urban planning ...
Taking Challenges and Turning them into Opportunities.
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As it turns out, the "Urbanists" had it right. Their calls for walkable cities, traffic calming, roundabouts, mixed commercial/residential and infill development are perfect solutions to some of the challenges facing us today.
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"I say people must be afraid of change because the concepts behind the ecological city are fairly simple. Here they are: Switch to a pedestrian and transit oriented infrastructure with ecocity architecture built around compact centers designed for pedestrians and transit. Roll back sprawl development while vigorously restoring nature and agriculture. Attach renewable energy systems while making things recyclable and using non-toxic materials and technologies. " Src: Cities Can Save the Earth: the urban solution to climate change, species extinctions and peak oil by Richard Register
Nob Hill in the SE Heights/University area has long been an example of good design with walkable neighborhoods and nearby shopping. Many have worked hard on the revitalization of our Downtown area with an emphasis on infill development and work/live spaces. The South Broadway and Sawmill areas have also benefited from significant revitalization efforts. We have recently seen beautiful bus/rest stops, sidewalks and artwork springing up in designated "village centers" all over the North Valley. Work also continues on the extensions of bike trails across the city.
Good urban design has been a priority of city leaders, architects, planners, and community activists, but often market forces win the day. Many of the so-called "Urbanists" have long called for walkable, resident friendly communities with an emphasis on community services, jobs and recreational opportunities that are located NEARBY. In the past few years, the push for affordable housing and conversion of commercial land to residential development has left many communities isolated from basic services and job opportunities which require long commutes.
As it turns out, the "Urbanists" had it right. Their calls for higher density, walkable cities, traffic calming, roundabouts, mixed commercial/residential and infill development are perfect solutions to some of the challenges facing us today.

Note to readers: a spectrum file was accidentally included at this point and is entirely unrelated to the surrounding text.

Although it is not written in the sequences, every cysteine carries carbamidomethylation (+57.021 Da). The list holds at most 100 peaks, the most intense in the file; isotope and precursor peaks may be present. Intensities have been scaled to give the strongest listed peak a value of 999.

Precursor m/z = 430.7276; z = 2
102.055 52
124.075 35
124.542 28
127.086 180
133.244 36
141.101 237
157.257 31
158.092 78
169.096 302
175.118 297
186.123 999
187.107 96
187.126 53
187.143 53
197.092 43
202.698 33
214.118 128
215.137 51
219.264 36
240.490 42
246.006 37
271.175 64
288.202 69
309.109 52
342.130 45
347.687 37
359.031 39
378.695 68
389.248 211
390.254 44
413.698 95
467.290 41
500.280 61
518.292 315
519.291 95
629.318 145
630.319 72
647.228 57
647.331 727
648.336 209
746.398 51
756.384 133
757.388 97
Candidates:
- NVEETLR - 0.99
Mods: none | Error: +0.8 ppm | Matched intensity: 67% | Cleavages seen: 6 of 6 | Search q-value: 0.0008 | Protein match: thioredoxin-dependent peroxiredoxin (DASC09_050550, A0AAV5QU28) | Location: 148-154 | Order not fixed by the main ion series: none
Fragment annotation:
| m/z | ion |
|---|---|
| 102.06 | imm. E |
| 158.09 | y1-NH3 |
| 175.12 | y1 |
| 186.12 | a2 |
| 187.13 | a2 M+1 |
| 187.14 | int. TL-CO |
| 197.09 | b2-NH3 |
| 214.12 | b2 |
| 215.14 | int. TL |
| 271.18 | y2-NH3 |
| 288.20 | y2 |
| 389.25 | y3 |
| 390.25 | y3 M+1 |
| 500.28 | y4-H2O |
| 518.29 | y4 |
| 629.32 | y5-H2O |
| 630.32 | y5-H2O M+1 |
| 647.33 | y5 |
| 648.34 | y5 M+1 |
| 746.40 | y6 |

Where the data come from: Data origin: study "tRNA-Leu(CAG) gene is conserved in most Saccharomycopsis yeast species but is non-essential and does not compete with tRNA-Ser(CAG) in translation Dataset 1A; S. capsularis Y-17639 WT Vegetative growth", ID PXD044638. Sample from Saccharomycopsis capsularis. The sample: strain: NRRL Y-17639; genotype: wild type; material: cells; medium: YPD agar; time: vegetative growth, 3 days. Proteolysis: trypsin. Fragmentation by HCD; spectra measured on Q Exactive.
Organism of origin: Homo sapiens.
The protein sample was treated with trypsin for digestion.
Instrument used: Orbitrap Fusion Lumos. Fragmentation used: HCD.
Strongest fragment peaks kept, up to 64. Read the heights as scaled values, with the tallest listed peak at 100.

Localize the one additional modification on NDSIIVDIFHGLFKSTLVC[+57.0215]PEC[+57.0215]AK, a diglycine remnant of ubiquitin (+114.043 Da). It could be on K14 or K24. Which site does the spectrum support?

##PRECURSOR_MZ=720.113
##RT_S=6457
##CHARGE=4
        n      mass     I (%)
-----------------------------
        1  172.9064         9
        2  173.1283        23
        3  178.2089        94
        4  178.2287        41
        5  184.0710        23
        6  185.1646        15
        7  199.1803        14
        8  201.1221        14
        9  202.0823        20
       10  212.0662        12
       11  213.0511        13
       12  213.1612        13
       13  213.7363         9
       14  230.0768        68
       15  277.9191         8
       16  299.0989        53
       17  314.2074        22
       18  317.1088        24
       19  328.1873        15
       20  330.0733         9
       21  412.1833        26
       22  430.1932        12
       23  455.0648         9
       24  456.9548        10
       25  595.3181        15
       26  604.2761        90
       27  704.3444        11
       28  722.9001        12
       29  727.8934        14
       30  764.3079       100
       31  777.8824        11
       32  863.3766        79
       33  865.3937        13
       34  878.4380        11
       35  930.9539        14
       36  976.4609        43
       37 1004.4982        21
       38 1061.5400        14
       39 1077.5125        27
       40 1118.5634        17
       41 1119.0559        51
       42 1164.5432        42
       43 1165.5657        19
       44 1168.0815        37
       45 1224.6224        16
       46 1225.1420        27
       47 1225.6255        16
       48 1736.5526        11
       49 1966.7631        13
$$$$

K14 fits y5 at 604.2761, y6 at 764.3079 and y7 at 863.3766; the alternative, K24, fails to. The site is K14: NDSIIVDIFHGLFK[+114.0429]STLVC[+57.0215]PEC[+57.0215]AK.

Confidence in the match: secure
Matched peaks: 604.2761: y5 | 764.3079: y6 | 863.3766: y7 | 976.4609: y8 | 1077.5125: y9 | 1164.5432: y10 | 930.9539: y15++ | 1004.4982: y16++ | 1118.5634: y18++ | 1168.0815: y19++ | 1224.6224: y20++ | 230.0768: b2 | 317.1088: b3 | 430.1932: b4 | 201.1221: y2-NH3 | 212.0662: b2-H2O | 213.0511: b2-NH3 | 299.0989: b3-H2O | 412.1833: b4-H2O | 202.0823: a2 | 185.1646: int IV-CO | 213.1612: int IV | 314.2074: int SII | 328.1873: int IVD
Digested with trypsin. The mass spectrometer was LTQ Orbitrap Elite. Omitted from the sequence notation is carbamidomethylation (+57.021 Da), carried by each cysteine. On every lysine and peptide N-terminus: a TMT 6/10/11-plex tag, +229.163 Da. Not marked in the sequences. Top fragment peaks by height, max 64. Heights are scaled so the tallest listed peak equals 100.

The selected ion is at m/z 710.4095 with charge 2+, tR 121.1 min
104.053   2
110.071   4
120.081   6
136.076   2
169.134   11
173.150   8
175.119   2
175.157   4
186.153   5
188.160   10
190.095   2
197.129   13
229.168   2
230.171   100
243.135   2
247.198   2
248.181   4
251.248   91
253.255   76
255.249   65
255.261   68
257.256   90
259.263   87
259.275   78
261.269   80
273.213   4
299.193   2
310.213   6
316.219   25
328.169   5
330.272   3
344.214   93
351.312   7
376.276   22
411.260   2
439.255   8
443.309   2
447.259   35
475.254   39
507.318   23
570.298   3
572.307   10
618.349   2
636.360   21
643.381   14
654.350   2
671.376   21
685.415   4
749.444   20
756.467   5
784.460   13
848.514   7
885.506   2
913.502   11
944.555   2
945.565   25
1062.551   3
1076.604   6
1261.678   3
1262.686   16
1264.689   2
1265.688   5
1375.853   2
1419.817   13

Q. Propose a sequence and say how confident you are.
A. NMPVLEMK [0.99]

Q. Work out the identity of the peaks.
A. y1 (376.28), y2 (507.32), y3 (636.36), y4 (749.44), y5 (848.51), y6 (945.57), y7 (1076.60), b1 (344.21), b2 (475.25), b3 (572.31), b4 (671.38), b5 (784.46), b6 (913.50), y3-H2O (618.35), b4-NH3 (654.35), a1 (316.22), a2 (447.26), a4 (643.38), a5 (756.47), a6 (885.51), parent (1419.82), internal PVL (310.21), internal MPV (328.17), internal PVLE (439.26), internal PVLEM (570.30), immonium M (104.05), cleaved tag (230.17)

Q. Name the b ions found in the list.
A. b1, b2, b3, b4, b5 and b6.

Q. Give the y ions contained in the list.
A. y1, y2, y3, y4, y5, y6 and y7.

John Hooker, local architect, Urbanist, and former mayor of The Village of Los Ranchos de Albuquerque wrote an article about his vision back in 2000 called " A Village of the 21st Century". He said, "At the same time that the world is changing, WE are changing. The Village of Los Ranchos looks a lot like the rest of metro Albuquerque in our five square miles. We are young and old, rich and poor. And like the rest of the country, we are getting older on average. As a community, we must plan to serve our elders in our community - ensure that there is a place for them to live comfortably and safely, and ensure their access to community services. We should recognize that access and mobility must not be limited to only those who can drive. The Village must be a safe place to walk, and we must have access to county-wide public transportation." Hmmmm...sounds like he had a crystal ball.
The whole point of this site is to share what we are learning so PLEASE be a part of the solution. mysuggestions@sustainableabq
Getting Involved (click on tabs for more info)
Ditches to Trails Project ...
Preserving the trails along the ditch banks is the goal of the Ditches to Trails Project. Not only does our trail system provide recreational opportunities but it offers alternative ways of accessing schools, shopping, etc.
North Valley Coalition ...
The city and county wrote their innovative 1992 North Valley Area Plan which was a model for area plans around metropolitan Albuquerque. That plan foresees new "village centers" up and down the North Valley, at Alameda and 4th, Candelaria and 4th, Candelaria and 12th, Griegos and 12th, and elsewhere. A North Valley Coalition was formed from neighborhood associations to nurture that plan and see it enforced.